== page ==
Return to the Home Page
Information on Talks/Speeches
Organizations that have had me in to speak
Meeting Planner Information

Unveiling Props

by Jim Snack


In a previous article I discussed the technique of "pointing up" your
props. (If you missed the article, you can find it here.)  Here's another simple showmanship tip for introducing any object that can really draw the audience into your presentation.

Whenever possible unveil props.

Rather than simply picking up an object, you can create a lot more interest by first wrapping up the object in some manner.

For example, put it into a nice velvet bag.  By putting it into an elegant bag you create suspense in the mind of the audience and draw them into your presentation.  They are thinking, "What's in the bag?" 

Furthermore, by enclosing your prop in nice wrapping, you create an increased sense of value. Have you ever received a present wrapped in really nice wrapping paper? It seems more special than one in cheap wrapping paper or not wrapped at all.

Advertisers often use this technique to give a product a sense of value.  Crown Royal Whiskey, for example, puts the bottle of whiskey into a royal purple bag before putting it into the box.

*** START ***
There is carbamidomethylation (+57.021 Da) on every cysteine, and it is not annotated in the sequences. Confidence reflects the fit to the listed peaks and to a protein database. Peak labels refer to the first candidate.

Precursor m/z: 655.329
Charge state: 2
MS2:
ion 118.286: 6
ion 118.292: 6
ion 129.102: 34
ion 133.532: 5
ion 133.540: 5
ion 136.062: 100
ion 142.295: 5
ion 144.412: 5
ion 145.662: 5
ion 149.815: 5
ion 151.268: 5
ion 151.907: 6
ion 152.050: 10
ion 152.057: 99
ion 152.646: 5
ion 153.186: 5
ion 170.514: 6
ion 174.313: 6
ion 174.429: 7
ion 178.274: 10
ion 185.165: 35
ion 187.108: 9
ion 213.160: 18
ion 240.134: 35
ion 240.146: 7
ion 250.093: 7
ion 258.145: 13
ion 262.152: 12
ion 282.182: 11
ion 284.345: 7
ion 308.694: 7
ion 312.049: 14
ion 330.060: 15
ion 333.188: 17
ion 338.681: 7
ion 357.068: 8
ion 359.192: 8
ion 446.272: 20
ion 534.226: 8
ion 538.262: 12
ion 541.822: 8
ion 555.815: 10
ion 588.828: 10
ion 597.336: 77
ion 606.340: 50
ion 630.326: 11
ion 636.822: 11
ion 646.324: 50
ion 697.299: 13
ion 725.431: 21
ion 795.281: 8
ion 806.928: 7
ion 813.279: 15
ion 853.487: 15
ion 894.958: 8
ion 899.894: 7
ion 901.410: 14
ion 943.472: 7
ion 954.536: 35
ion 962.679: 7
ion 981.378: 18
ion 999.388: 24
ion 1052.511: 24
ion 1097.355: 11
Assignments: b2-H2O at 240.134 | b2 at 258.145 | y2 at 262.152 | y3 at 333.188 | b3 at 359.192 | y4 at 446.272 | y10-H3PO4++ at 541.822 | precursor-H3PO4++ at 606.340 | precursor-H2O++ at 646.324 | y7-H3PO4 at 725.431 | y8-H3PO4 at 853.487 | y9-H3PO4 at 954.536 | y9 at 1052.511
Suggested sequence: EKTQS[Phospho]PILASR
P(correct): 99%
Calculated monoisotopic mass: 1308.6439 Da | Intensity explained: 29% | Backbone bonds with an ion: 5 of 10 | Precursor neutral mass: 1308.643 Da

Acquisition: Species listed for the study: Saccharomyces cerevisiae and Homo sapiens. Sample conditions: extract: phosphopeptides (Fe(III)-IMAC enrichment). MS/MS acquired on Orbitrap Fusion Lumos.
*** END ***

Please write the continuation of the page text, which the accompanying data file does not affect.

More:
You can have a little fun by using a Crown Royal bag in your presentation!  Don't say anything about the bag or you'll risk offending the teetotalers in your audience.  Just casually display it, then remove the object.  The whiskey drinkers in your audience will sit up and take notice when they see the bag, and then chuckle when they see that the object isn't a bottle of whiskey.

The technique of unveiling a  props can be taken even further by using multiple layers of wrapping.  For example, put an object into a box, that is inside a bag.  You create even more suspense by having multiple layers of wrapping to unveil.  Consider the "Dance of the Seven Veils"  Works for the same reason.

Next time, don't just take out a prop, unveil it in some way.  Then, don't forget to point it up, as discussed in the previous article.  Little touches like these can add a lot to your program.



You are welcome to reprint this article

Please use the following text on your reprint:

Copied with permission of the author, Jim Snack


Back to Article Index